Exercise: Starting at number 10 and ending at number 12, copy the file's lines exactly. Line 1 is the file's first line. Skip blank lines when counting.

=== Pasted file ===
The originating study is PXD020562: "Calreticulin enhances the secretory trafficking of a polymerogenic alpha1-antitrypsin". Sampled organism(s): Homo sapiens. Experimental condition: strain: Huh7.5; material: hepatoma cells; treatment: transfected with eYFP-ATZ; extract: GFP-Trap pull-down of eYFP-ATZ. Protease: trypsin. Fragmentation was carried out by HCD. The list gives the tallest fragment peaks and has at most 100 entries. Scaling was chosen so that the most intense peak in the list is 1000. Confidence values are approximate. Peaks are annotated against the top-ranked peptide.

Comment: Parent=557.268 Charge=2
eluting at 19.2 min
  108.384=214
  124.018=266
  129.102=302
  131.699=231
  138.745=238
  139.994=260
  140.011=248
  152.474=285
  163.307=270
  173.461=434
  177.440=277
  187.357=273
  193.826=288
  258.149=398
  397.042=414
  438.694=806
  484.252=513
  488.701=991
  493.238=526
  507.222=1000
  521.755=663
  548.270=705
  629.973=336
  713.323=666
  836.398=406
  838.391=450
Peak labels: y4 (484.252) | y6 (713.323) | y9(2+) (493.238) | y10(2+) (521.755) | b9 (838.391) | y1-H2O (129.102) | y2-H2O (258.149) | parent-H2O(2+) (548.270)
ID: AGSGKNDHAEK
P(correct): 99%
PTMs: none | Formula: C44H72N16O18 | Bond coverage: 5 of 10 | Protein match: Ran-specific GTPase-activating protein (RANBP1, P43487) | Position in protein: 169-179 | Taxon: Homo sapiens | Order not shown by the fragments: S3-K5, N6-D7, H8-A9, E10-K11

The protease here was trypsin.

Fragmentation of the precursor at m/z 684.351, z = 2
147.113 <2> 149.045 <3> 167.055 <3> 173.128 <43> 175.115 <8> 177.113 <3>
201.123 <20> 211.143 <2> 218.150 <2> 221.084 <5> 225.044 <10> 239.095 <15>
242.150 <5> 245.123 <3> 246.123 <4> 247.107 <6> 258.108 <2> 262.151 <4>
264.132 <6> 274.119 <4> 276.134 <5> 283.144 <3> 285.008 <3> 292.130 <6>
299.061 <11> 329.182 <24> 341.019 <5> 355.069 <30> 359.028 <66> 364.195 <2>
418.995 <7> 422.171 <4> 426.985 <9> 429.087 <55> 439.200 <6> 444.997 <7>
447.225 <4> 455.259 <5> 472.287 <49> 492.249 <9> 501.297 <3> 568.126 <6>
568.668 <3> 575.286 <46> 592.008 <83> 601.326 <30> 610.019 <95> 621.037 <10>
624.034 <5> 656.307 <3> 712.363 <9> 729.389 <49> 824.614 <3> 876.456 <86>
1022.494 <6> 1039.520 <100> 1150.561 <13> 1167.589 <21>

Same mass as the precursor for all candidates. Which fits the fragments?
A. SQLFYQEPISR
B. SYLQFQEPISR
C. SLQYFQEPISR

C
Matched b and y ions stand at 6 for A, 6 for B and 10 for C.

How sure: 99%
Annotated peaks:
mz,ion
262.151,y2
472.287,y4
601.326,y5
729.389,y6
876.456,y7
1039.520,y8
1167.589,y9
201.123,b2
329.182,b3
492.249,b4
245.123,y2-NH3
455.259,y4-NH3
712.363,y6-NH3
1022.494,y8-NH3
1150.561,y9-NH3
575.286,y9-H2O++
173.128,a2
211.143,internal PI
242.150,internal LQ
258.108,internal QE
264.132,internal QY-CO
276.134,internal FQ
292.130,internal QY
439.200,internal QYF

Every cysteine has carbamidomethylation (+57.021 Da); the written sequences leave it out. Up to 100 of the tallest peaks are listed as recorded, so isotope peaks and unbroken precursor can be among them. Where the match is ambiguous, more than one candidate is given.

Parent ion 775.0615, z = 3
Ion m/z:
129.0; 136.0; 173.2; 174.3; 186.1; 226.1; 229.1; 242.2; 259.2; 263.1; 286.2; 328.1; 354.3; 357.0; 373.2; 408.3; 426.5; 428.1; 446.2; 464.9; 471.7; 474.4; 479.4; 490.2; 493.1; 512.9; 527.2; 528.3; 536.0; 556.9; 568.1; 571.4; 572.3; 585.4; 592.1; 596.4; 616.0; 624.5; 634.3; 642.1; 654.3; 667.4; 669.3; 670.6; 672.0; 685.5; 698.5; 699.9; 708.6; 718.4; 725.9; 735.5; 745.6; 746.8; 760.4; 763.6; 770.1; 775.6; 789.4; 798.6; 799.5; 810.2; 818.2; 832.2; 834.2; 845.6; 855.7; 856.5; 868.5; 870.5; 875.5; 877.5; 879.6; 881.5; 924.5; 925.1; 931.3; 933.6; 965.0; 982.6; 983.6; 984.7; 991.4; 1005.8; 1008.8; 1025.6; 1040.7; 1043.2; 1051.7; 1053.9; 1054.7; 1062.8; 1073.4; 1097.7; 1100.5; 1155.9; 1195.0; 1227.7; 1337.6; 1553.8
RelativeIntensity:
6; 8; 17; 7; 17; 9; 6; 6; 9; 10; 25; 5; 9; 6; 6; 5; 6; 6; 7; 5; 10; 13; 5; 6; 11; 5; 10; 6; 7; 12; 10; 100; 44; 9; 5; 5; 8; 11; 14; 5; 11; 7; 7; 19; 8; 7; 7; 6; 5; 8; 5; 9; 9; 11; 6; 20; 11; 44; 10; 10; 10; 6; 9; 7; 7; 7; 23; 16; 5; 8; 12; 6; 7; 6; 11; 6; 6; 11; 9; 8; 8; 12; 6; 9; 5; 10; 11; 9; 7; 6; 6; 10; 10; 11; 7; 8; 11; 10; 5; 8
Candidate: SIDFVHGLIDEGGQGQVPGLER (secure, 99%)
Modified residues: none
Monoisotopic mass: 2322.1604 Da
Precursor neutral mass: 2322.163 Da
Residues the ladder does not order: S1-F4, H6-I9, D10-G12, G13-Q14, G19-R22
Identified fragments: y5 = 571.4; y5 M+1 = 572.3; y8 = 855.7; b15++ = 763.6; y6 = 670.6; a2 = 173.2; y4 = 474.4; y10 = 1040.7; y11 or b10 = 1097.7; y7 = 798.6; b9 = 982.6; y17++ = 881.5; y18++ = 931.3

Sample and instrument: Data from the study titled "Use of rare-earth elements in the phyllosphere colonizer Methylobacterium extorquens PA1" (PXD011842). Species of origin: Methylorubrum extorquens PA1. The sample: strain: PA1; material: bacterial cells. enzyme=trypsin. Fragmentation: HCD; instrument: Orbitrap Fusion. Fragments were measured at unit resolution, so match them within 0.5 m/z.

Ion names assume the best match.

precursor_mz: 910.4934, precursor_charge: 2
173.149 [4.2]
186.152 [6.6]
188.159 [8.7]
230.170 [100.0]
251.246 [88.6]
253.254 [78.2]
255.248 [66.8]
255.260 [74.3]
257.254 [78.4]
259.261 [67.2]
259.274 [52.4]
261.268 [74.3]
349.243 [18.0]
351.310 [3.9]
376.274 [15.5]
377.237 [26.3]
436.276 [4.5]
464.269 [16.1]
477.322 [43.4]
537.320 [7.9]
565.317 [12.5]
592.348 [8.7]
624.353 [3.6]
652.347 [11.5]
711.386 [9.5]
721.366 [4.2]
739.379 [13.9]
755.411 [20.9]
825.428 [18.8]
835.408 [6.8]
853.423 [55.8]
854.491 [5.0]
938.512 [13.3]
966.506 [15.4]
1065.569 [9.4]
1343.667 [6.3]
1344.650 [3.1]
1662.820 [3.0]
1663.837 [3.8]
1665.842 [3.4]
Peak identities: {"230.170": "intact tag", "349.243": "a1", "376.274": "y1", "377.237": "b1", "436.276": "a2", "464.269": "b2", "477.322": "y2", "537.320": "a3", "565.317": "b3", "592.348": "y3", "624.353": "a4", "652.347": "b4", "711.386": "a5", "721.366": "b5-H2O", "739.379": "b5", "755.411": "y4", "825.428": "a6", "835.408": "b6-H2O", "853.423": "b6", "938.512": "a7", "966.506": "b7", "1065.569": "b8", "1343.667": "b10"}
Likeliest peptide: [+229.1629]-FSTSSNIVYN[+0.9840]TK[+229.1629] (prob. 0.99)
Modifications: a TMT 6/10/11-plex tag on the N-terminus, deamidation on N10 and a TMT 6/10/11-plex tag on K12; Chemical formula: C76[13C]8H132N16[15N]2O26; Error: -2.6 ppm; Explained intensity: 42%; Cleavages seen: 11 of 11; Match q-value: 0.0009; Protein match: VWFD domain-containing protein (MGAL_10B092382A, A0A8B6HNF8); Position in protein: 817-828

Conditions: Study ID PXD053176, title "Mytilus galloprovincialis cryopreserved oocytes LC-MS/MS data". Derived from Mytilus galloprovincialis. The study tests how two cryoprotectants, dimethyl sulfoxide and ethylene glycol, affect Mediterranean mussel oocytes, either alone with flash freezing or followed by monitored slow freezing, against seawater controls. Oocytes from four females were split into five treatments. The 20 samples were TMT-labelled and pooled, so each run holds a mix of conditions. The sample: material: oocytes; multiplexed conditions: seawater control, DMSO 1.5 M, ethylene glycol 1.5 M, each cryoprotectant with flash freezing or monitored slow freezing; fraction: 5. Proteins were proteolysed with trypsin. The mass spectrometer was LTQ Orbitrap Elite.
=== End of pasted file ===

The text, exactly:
  140.011=248
  152.474=285
  163.307=270